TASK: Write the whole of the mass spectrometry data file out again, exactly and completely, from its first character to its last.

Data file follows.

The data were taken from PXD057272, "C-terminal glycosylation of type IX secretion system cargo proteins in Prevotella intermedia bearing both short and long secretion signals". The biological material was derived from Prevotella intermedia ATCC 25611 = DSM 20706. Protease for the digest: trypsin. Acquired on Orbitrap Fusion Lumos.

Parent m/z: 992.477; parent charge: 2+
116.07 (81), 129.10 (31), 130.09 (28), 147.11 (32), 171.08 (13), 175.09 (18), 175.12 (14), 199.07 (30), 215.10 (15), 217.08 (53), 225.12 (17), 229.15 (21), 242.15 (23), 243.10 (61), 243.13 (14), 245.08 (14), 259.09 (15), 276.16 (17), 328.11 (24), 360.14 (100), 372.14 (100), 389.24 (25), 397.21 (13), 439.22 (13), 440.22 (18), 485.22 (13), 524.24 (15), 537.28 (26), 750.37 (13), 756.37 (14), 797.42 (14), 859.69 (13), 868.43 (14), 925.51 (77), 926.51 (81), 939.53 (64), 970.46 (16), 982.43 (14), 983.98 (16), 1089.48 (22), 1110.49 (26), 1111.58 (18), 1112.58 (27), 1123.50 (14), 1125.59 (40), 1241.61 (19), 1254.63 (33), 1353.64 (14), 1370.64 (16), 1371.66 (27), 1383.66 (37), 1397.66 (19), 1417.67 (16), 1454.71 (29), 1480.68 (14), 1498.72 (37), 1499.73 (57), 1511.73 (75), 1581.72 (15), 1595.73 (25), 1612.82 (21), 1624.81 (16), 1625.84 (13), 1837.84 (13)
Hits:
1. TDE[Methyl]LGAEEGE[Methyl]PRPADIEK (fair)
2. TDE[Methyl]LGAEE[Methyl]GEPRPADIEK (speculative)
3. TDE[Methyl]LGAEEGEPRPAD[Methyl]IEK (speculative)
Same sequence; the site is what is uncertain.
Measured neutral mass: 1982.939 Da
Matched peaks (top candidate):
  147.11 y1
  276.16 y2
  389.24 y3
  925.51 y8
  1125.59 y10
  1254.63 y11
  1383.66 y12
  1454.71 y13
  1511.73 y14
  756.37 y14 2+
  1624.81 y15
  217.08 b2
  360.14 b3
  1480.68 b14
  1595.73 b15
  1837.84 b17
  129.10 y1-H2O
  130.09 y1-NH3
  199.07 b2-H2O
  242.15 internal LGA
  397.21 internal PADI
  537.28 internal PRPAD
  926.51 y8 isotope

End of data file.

The data were taken from PXD057272, "C-terminal glycosylation of type IX secretion system cargo proteins in Prevotella intermedia bearing both short and long secretion signals". The biological material was derived from Prevotella intermedia ATCC 25611 = DSM 20706. Protease for the digest: trypsin. Acquired on Orbitrap Fusion Lumos.

Parent m/z: 992.477; parent charge: 2+
116.07 (81), 129.10 (31), 130.09 (28), 147.11 (32), 171.08 (13), 175.09 (18), 175.12 (14), 199.07 (30), 215.10 (15), 217.08 (53), 225.12 (17), 229.15 (21), 242.15 (23), 243.10 (61), 243.13 (14), 245.08 (14), 259.09 (15), 276.16 (17), 328.11 (24), 360.14 (100), 372.14 (100), 389.24 (25), 397.21 (13), 439.22 (13), 440.22 (18), 485.22 (13), 524.24 (15), 537.28 (26), 750.37 (13), 756.37 (14), 797.42 (14), 859.69 (13), 868.43 (14), 925.51 (77), 926.51 (81), 939.53 (64), 970.46 (16), 982.43 (14), 983.98 (16), 1089.48 (22), 1110.49 (26), 1111.58 (18), 1112.58 (27), 1123.50 (14), 1125.59 (40), 1241.61 (19), 1254.63 (33), 1353.64 (14), 1370.64 (16), 1371.66 (27), 1383.66 (37), 1397.66 (19), 1417.67 (16), 1454.71 (29), 1480.68 (14), 1498.72 (37), 1499.73 (57), 1511.73 (75), 1581.72 (15), 1595.73 (25), 1612.82 (21), 1624.81 (16), 1625.84 (13), 1837.84 (13)
Hits:
1. TDE[Methyl]LGAEEGE[Methyl]PRPADIEK (fair)
2. TDE[Methyl]LGAEE[Methyl]GEPRPADIEK (speculative)
3. TDE[Methyl]LGAEEGEPRPAD[Methyl]IEK (speculative)
Same sequence; the site is what is uncertain.
Measured neutral mass: 1982.939 Da
Matched peaks (top candidate):
  147.11 y1
  276.16 y2
  389.24 y3
  925.51 y8
  1125.59 y10
  1254.63 y11
  1383.66 y12
  1454.71 y13
  1511.73 y14
  756.37 y14 2+
  1624.81 y15
  217.08 b2
  360.14 b3
  1480.68 b14
  1595.73 b15
  1837.84 b17
  129.10 y1-H2O
  130.09 y1-NH3
  199.07 b2-H2O
  242.15 internal LGA
  397.21 internal PADI
  537.28 internal PRPAD
  926.51 y8 isotope